The respondents also argued that the conduct of the appellant and the manner in which it conducted the appeal are matters which can be considered under CPR 64.6(6) (b). The respondents suggest that this was an appeal (on the interest issue) which should never have been launched in light of the information available at this time and this constituted an independent reason why the appellant should be ordered to pay the costs of the appeal. Further, if the appellant caused all of the costs of the appeal merely for the sake of recovery of $34,000.00 that would be unreasonable and disproportionate conduct by a litigant as well.
 On the other hand, argued the respondents, it cannot be said that it was unreasonable for the respondents to contest the subsidiary small issue of Dr. Fox’s costs of $34,000.00 as it had the support of the trial judge who decisively ruled in favour of the respondents on that aspect.
 The respondents conclude, in essence, that the appellant should be ordered to pay the respondents’ costs of the appeal as the successful party and on grounds of the appellant’s conduct. Further, there should be no reduction in the respondents’ costs award because of the loss on the issue of Dr. Fox’s pre-action costs which reduces the respondent’s recovery by about six per cent. And even if there were grounds for a reduction it should be very small in light of the costs profile on the point.
 While accepting that the Court has a jurisdiction to revisit its decisions prior to the perfection of its final order, the appellant submits that this jurisdiction is not to be exercised lightly and such applications ought to be rare. Relying on Heron Bros Ltd v Central Bedfordshire Council (No. 2) where the judge discussed the examples of where the jurisdiction might be exercised and said at  to :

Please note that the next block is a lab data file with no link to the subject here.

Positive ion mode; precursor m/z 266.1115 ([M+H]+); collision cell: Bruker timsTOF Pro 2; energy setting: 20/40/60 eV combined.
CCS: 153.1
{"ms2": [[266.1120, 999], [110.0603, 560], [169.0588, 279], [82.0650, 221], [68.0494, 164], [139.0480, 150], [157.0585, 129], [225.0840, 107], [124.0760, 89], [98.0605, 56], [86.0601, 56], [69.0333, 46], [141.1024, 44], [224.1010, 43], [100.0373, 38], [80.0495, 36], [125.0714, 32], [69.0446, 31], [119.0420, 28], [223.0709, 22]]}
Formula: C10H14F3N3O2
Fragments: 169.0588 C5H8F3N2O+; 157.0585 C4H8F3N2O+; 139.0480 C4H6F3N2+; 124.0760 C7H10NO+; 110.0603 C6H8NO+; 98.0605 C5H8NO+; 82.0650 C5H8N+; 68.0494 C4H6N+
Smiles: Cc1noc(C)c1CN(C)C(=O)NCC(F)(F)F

“17. Whilst I accept that this is not to be treated as a closed list of categories, I consider that they are all examples of situations where either something has obviously gone wrong or relevant material was overlooked through no fault of the parties…
- 18. It therefore seems to me that in principle there has to be something more than a post -judgment second thought based on material that was already in play. If it were otherwise, any fresh point that occurred to a party following the handing down of a judgment would entitle the party to require the court to hear further submissions with a view to revisiting the judgment. That would then become the rule rather than the exception. It seems to me that this would accord neither with the interests of finality of judgments nor with the overriding objective to deal with cases justly and at proportionate cost, particularly in the sense of ensuring that parties are on an equal footing, avoiding unnecessary expense and dealing with cases expeditiously.”